We decided to start using a marble jar a few weeks ago after a series of ruckus days where everything seemed to be “No!” and “Stop!” and “Don’t do that!” Both T and I were exhausted by the constant reprimanding and redirection, and both of us agreed we needed to do a better job of pointing out the positives; of noticing the small, awesome, kind things Bean does daily—and of pointing those things out to him and affirming them.
Being six is hard, I think. It’s hard for me as Bean’s mama, for T, for Sprout, and maybe hardest of all for Bean.
Being six means being at the cusp between being small, and maybe not being quiet so small any more. It means being on the verge: of ending kindergarten, but not quite starting first grade. It means utter pure distraction one moment (he has this habit of pulling his socks off wherever he is and never ever remembering where he left them) and then absolute focus the next (he’ll draw for an hour now, his pictures the detailed blueprints of a future engineer.)
Being six means understanding that the world might not be all good: overhearing the news, wide eyed in the car; it means dreaming of Tsunamis, of thunder, of tornados, of things that can come out of closets at night. It means unwaveringly believing in fairies and gnomes and in one very special plastic alligator named Honey Honey who mysteriously eats the food he leaves on a small china plate for her before bed.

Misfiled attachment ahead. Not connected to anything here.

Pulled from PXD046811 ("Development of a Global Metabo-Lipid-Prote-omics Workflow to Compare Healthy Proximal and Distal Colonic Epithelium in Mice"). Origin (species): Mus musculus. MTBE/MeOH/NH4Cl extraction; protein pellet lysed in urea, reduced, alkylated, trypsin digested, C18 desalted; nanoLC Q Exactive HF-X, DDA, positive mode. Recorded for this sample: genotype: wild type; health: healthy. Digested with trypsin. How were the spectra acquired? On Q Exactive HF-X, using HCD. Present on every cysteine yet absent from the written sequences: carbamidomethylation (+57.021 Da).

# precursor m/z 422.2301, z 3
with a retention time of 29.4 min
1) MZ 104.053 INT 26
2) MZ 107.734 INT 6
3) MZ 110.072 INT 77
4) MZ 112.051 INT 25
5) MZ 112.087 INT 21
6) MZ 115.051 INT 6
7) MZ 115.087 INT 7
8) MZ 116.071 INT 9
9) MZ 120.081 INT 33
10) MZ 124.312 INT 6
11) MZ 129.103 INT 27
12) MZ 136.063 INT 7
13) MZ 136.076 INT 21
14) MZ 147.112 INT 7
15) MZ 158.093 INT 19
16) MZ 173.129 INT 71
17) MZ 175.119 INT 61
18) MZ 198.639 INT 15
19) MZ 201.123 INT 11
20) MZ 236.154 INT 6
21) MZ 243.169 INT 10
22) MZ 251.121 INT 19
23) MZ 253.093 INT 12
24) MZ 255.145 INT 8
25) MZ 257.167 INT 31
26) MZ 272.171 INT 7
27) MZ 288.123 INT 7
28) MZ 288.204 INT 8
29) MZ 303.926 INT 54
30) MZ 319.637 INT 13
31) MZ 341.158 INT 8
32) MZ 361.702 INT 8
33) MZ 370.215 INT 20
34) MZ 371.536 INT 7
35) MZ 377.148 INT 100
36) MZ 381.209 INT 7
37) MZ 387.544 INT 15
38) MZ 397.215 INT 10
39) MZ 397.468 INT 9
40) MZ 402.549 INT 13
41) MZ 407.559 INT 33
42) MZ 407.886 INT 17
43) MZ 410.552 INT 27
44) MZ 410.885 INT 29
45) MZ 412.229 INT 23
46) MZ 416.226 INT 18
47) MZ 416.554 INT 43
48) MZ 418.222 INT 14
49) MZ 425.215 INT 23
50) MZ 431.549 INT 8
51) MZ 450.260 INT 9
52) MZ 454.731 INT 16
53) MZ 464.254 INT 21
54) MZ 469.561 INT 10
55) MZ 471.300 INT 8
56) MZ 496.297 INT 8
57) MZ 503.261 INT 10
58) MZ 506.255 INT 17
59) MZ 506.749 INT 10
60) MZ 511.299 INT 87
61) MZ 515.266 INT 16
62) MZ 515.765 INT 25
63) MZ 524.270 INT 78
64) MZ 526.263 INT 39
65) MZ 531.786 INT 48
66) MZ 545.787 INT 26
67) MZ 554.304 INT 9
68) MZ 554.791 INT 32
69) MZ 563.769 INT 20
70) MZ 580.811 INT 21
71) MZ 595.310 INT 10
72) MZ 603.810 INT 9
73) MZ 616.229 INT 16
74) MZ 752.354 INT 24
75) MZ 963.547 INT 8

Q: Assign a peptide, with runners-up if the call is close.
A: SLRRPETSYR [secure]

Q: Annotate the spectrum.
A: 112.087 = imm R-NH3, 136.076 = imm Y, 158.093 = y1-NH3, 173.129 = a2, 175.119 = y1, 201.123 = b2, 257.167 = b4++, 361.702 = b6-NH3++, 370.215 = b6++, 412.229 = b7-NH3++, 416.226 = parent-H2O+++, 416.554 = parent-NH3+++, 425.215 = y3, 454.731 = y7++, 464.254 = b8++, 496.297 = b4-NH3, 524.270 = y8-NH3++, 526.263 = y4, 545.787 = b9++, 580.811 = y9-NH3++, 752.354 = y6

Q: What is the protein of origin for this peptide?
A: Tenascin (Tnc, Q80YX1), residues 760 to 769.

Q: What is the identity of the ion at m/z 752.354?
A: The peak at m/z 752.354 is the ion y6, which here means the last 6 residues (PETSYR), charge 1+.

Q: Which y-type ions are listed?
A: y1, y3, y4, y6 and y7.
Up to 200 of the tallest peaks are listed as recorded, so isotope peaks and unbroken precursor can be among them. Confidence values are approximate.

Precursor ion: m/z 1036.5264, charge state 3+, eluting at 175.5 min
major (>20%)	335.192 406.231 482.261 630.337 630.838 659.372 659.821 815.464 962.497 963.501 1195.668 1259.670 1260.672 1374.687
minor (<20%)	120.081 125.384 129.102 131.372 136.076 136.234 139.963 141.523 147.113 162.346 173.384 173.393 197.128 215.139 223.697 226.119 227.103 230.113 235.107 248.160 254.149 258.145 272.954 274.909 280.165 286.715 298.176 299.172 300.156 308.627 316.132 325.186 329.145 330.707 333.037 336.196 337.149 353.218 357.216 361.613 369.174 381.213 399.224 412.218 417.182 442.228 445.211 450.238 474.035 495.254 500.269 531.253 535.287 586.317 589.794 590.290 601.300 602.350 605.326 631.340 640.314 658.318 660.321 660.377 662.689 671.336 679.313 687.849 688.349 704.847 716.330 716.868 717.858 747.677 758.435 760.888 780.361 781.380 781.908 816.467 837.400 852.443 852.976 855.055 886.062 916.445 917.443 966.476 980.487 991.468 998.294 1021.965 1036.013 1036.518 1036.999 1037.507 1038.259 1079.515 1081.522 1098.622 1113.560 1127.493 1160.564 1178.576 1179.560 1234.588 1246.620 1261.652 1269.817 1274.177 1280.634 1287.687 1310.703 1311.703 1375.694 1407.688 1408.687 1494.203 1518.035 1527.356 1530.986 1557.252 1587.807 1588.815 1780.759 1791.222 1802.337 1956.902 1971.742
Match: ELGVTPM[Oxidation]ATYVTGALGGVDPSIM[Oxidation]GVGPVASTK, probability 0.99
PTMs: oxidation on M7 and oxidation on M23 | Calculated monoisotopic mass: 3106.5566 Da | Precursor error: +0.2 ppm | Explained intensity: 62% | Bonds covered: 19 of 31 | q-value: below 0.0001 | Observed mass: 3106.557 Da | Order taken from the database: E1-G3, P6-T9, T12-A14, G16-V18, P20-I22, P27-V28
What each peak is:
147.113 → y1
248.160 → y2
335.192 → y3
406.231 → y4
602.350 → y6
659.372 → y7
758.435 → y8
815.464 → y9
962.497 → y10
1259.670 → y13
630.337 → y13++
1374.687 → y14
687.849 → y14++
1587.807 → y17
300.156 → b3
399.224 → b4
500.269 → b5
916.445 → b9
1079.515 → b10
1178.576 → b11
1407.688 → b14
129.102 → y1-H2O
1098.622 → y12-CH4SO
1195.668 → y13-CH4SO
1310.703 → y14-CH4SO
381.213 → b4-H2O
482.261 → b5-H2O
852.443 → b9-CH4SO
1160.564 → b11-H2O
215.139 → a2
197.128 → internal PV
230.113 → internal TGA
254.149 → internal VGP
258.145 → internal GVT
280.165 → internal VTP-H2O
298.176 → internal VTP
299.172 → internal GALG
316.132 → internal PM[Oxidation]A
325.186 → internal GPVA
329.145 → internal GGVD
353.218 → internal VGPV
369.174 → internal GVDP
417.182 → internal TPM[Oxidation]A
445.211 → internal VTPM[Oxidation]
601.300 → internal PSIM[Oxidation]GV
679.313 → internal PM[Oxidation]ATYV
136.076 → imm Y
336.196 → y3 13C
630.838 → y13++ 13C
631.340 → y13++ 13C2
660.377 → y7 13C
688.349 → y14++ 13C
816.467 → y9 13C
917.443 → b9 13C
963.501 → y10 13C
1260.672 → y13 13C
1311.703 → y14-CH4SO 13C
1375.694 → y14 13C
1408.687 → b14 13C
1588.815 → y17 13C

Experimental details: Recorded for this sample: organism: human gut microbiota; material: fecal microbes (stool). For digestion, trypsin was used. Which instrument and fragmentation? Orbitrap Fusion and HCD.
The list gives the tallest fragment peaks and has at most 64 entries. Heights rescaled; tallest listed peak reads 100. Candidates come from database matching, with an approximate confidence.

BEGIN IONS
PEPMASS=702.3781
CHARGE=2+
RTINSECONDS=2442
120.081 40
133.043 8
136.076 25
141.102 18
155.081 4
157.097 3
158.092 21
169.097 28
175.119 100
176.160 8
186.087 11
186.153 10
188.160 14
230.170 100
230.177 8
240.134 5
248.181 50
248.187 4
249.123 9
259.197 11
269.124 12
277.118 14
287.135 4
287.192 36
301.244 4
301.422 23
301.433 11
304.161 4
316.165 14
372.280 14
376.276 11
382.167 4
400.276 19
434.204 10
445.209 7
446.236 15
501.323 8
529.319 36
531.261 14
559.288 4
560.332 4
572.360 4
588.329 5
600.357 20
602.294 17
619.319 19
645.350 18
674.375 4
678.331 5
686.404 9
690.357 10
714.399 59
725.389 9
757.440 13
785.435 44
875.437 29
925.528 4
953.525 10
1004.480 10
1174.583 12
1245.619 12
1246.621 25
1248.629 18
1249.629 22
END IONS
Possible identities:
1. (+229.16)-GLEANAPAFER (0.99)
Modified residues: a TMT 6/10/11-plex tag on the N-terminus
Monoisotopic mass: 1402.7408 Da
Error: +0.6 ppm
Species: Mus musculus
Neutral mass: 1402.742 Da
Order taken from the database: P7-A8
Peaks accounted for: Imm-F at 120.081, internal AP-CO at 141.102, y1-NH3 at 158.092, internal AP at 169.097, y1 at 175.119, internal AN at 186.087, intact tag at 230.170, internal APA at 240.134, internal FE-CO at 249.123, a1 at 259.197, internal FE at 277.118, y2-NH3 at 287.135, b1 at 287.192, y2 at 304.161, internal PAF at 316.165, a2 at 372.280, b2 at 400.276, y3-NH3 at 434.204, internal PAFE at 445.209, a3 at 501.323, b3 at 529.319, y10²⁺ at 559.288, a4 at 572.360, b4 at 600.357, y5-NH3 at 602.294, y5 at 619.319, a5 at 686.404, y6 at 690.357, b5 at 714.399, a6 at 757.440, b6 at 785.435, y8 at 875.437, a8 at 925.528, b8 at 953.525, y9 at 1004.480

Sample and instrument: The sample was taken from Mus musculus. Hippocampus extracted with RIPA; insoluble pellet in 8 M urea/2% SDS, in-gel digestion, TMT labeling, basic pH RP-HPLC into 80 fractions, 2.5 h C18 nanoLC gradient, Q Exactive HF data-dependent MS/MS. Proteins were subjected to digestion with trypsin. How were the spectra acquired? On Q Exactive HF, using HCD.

And most importantly, being six means trying to learn how to be in charge of yourself—-which often looks like trying to be in charge of everyone else. Especially his brother. And somehow the marble jar shifted the focus away from the struggle to the good stuff.
Keeping a marble jar has made us more aware of all the ways that he is helpful and thoughtful and self-reliant, and it makes him more aware of how he can grow those behaviors. Less frustration, more easy moments. Less negotiating, more helping. Less yelling, more hugging between brothers.
His first goal was easy: ten marbles would result in a family trip for ice cream cones. The next goal, harder: twenty marbles would be an indication that he’d be ready and responsible and caring enough to take care of his very own fish. And he did it. We did it. We all noticed and helped and laughed and shared.
“This is the very best day of my life!” Bean said as he walked through our front door carrying the small plastic container with a carefully selected Beta fish inside.